Thursday, April 9, 2009

Speak For Yourself

I am married. Part of what unsettles me about the right-wing rhetoric against gay marriage is the implication that I am involved in the institution they have in mind when they say things like the following, quoted from these insipid "talking points":

Marriage is between a husband and wife. The people of [this state] do not want marriage to be anything but that ... Marriage is about bringing together men and women so children can have mothers and fathers ... Love is a great thing. But marriage isn’t just any kind of love; it’s the special love of husband and wife for each other and their children.
With or without gay marriage, these are contested assertions. Whatever my status with the county records, I am not on the side making these assertions about the nature of marriage, its history as a social construction, or the grounds for its legitimacy.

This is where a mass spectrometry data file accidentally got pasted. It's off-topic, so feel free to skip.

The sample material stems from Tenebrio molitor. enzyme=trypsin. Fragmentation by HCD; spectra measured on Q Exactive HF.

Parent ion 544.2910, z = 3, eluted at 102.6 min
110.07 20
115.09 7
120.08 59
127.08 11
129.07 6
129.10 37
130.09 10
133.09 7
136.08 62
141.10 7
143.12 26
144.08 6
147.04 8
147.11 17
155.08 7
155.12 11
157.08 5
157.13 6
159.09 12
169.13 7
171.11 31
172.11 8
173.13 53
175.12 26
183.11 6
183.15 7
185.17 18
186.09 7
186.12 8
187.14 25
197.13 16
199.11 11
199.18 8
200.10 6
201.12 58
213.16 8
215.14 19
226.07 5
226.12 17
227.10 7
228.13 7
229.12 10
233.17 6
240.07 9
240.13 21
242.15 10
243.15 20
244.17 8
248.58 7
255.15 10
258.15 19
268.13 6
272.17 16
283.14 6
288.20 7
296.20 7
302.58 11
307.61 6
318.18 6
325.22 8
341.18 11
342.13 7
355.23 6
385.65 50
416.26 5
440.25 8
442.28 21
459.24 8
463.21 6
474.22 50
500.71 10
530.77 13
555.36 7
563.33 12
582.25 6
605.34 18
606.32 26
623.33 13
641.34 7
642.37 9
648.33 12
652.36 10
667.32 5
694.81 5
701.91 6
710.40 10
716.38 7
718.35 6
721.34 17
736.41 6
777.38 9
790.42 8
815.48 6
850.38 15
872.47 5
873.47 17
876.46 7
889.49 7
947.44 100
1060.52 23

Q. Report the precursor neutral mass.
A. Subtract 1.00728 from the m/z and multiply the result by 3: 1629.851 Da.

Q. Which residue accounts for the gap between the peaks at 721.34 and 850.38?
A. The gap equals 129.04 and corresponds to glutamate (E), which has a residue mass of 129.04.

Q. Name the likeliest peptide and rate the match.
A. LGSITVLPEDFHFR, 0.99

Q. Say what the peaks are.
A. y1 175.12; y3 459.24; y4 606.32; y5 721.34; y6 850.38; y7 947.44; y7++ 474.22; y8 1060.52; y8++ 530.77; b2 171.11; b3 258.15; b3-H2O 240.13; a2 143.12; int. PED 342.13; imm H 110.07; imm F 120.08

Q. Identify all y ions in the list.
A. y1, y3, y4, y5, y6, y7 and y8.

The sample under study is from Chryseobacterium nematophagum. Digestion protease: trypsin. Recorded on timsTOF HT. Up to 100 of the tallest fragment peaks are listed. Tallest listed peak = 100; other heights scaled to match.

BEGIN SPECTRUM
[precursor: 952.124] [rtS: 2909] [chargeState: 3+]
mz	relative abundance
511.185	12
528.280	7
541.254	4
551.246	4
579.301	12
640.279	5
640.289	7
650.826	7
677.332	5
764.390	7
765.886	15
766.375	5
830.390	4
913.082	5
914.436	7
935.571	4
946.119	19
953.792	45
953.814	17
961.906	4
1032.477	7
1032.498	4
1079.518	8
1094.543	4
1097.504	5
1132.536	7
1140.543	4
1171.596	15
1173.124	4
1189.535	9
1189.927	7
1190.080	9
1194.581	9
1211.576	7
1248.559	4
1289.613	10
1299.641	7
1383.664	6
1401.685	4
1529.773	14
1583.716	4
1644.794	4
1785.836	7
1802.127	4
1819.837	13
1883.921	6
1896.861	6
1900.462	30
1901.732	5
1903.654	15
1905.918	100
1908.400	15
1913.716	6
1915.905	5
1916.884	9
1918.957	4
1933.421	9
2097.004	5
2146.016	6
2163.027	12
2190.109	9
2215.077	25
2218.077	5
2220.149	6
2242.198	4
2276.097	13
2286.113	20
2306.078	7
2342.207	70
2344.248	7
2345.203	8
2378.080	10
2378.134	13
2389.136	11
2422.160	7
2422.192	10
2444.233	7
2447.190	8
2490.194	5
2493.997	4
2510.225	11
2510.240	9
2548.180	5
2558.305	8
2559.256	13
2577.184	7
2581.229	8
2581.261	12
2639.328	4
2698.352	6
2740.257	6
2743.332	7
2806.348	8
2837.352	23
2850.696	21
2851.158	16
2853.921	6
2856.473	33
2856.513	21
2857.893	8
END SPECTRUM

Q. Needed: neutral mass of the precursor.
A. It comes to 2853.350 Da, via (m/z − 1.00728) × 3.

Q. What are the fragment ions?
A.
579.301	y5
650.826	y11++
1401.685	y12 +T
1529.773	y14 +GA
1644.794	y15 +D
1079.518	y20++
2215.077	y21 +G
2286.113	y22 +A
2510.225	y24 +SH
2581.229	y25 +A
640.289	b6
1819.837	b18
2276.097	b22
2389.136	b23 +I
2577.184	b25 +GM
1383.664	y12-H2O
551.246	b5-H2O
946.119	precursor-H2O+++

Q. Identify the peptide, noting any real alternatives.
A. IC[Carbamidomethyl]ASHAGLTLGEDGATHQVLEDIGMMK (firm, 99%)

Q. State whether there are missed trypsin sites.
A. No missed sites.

And notice how this is from a "talking points" list, so they're purposely evading all the god-soaked twaddle that typically accompanies more candid formulations -- e.g., "what our favorite god has joined together ..." As there was no space ghost present at my wedding, the more candid version is all the more alien. I am not on that side, and never have been; the bigots do not speak for me.


Update: LarryNiven has more choice comments on the content at nation for marriage dot org.

3 comments:

Mike said...

Dale, I find the idea that "Marriage is about bringing together men and women so children can have mothers and fathers" interesting. Do they imply that once the children grow up and no longer need parents the marriage should end? Suppose a married couple finds out they can't have kids; should they divorce? I have a granddaughter who was born with a genetic defect that means she can't have kids; can she get married?

As they said,those are talking points, not thinking ones.

twoblueday said...

Every time I think of something needing a definition, I'll definitely ask a "christian".

Dale said...

Mike, two, they just string words together, don't they? They don't speak for me.